Gastrointestinal stromal tumors in Iceland, 1990-2003: the icelandic GIST study, a population-based incidence and pathologic risk stratification study

Int J Cancer. 2005 Nov 1;117(2):289-93. doi: 10.1002/ijc.21167.


Gastrointestinal stromal tumor (GIST) is a newly defined clinical and pathologic entity. This study examines the whole population-based incidence of GIST as well as pathologic risk stratification schemes. All patients diagnosed in Iceland with a gastrointestinal mesenchymal tumor over the years 1990-2003 were evaluated with an immunohistochemical panel including staining for c-kit. The age-adjusted incidence of GIST was calculated. Size, mitotic rate per 50 HPF and various other pathologic parameters were evaluated. Each tumor was categorized into 1 of 4 recently defined NIH risk stratification categories. Fifty-seven of the mesenchymal gastrointestinal tumors were positive for c-kit and therefore categorized as GIST. The annual incidence for the study period is 1.1 per 100,000. The median age of patients was 65.8 years and median tumor size was 4.6 cm. Only 2 of 35 gastric tumors fall into the NIH high-risk category while half of the nongastric tumors (11 of 22) fall into this high-risk category. Eight of the 57 tumors (14%) metastasized, 7 of which were nongastric. The positive predictive value for malignant behavior of the high-risk category is 46%. The negative predictive value of low- and very-low-risk NIH category is 100%. Pathologic predictors of malignant behavior are tumor size, mitotic rate, mucosal disruption, necrosis and high cellularity. Nongastric GISTs are clearly at much higher risk of a malignant behavior than gastric GISTs. This population-based GIST study estimates the incidence of GISTs at 1.1 per 100,000 and furthermore supports the NIH consensus categories for the prediction of malignant behavior of GISTs.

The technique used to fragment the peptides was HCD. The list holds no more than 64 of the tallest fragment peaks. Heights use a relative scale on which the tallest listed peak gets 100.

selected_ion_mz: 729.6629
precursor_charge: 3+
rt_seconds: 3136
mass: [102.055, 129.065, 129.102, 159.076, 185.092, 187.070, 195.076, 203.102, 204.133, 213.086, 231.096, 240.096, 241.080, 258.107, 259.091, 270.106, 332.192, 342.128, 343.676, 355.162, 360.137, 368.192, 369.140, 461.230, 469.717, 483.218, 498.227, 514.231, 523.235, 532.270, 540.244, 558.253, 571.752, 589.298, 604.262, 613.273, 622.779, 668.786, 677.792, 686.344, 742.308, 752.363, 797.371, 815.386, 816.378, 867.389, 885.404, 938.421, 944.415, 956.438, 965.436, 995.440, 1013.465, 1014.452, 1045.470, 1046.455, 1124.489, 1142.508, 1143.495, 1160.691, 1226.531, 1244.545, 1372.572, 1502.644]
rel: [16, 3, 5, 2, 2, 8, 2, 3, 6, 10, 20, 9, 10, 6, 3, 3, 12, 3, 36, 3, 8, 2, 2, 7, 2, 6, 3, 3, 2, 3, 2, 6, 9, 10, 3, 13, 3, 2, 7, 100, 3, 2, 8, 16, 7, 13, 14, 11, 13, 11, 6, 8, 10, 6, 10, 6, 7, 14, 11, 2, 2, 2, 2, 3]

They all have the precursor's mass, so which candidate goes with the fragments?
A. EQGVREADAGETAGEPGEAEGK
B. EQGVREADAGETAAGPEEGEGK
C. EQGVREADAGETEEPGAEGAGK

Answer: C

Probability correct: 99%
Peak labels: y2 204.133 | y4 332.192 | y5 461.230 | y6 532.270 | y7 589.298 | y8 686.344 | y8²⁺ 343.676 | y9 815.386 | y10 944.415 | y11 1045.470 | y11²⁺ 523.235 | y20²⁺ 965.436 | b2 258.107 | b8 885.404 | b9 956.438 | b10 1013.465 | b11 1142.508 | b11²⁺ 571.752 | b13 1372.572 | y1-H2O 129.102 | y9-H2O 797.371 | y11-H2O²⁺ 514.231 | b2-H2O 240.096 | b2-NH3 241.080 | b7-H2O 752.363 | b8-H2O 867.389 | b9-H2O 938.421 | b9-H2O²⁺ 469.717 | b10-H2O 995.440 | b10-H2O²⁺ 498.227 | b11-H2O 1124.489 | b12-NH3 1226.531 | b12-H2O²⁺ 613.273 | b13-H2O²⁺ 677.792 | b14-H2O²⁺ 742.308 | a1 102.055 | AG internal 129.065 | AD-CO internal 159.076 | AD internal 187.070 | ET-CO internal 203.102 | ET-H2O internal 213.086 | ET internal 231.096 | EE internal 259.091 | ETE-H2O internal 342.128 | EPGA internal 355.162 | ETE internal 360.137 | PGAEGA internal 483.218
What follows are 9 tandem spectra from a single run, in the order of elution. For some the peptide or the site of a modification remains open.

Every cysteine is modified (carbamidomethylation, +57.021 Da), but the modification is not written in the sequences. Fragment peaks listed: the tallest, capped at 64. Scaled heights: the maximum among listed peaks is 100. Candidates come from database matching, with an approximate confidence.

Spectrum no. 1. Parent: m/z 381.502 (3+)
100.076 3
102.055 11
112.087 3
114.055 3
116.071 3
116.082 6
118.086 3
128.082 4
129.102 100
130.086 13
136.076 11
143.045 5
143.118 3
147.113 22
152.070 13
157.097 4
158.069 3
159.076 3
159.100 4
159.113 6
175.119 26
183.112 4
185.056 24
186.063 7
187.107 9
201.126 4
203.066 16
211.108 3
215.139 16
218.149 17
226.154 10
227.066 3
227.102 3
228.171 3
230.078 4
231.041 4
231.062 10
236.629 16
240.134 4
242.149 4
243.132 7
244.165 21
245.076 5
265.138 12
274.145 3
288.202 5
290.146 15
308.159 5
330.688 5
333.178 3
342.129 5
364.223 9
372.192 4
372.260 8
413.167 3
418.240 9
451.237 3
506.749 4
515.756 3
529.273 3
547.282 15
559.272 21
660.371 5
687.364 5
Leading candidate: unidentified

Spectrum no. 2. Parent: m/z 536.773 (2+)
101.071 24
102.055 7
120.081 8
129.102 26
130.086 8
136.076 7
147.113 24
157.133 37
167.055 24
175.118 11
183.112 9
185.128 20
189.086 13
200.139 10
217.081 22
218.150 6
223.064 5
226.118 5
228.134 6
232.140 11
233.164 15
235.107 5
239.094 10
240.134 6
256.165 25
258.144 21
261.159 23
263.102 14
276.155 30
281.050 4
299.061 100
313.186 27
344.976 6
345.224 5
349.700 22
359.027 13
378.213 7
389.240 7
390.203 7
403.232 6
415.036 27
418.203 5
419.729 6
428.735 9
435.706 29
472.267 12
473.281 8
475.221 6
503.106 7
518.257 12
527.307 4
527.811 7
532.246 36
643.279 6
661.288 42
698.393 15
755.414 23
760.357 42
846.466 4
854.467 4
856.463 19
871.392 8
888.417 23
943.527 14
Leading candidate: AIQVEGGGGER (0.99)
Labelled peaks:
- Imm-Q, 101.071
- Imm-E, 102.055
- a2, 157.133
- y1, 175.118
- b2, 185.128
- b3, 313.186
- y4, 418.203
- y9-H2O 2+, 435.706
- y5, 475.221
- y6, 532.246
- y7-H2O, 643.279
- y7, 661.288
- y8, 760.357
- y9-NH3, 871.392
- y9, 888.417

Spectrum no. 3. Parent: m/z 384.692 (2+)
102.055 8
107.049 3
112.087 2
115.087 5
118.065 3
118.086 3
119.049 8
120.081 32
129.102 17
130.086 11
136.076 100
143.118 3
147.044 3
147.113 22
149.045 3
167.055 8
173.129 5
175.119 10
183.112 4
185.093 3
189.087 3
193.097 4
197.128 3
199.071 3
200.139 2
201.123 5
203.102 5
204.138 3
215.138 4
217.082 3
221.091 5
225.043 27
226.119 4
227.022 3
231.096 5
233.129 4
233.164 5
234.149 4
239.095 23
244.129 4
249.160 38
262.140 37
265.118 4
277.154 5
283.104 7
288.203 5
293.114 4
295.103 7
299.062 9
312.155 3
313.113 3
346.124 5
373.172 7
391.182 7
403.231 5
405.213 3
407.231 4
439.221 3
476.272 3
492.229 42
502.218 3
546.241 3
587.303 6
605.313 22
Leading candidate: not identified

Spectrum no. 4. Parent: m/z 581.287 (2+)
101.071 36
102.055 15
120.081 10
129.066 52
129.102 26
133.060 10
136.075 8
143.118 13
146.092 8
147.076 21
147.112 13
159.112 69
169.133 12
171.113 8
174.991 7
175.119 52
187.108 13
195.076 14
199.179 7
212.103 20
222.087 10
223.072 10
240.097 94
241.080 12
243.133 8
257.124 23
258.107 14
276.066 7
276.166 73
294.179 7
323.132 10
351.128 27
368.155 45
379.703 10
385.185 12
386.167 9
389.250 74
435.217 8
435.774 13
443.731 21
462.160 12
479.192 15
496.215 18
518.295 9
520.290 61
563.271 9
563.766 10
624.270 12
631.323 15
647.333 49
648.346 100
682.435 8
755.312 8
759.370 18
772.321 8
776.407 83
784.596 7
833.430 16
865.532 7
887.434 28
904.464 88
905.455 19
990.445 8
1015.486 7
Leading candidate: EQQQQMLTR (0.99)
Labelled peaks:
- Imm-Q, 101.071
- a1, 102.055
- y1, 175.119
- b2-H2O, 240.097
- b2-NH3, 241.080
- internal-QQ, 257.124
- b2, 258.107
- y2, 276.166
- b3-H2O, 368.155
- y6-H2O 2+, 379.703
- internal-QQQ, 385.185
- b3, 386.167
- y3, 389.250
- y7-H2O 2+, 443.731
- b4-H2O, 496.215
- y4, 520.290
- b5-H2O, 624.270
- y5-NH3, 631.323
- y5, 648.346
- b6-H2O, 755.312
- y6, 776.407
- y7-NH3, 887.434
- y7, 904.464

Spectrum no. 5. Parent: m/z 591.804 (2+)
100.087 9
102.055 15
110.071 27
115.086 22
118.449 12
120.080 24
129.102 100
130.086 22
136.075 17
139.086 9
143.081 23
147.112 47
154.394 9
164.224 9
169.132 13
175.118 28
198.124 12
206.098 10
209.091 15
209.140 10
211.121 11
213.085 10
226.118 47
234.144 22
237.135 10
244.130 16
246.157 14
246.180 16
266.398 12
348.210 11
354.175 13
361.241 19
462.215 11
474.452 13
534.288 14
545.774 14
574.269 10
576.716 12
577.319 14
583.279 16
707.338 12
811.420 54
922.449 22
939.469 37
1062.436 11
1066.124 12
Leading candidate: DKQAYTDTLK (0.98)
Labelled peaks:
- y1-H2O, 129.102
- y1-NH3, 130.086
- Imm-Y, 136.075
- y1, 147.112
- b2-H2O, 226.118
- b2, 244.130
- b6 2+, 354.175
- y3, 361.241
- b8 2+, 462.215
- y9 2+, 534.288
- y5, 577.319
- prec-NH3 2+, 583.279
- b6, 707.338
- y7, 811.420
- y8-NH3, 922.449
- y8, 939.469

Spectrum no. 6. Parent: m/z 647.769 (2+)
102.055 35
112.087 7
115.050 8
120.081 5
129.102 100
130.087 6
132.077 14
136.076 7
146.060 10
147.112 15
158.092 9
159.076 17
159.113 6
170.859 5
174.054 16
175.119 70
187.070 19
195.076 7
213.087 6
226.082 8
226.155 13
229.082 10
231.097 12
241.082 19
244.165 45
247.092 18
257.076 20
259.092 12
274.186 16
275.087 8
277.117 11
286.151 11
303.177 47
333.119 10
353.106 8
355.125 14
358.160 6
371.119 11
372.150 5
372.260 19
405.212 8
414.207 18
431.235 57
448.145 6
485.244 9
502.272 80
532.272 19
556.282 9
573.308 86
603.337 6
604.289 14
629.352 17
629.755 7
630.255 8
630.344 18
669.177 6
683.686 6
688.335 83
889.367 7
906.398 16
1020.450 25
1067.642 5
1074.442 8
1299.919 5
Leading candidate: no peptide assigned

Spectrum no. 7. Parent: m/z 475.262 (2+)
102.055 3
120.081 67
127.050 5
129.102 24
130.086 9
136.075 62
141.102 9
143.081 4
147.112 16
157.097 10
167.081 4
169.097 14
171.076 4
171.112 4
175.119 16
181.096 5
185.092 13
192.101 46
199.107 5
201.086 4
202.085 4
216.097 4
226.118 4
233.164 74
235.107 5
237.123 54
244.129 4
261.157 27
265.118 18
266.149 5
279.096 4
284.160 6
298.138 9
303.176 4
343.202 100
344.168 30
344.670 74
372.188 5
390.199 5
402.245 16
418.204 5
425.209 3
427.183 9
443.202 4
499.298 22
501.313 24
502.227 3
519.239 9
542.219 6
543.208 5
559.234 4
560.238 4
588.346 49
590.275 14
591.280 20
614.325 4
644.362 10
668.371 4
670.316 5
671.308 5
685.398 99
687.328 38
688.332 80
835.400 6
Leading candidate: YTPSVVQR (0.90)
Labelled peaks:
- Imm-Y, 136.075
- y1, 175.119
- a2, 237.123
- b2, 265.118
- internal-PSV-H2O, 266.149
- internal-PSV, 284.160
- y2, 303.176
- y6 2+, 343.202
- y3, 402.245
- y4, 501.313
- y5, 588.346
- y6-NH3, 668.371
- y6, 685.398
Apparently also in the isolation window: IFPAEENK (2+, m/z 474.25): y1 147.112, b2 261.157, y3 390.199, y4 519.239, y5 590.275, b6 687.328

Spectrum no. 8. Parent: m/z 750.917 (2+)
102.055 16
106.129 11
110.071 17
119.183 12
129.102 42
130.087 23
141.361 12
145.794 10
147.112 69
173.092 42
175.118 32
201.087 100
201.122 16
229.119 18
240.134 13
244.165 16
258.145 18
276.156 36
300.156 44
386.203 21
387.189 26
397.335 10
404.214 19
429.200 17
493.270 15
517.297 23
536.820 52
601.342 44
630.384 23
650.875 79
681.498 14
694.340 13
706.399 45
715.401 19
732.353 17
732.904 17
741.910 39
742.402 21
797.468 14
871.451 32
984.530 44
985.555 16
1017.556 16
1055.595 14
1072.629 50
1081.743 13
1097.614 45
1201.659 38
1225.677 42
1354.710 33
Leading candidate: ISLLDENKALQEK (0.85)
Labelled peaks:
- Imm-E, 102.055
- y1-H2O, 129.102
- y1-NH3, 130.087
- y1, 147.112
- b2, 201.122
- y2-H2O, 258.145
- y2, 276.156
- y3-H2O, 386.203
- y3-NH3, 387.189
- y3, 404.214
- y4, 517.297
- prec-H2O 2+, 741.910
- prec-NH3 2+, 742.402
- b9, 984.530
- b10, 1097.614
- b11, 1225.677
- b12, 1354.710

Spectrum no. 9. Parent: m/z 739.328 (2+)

MeSH terms

  • Age Factors
  • Biomarkers, Tumor / analysis
  • Female
  • Gastrointestinal Stromal Tumors / epidemiology*
  • Gastrointestinal Stromal Tumors / pathology
  • Humans
  • Iceland / epidemiology
  • Male
  • Middle Aged
  • Necrosis
  • Risk


  • Biomarkers, Tumor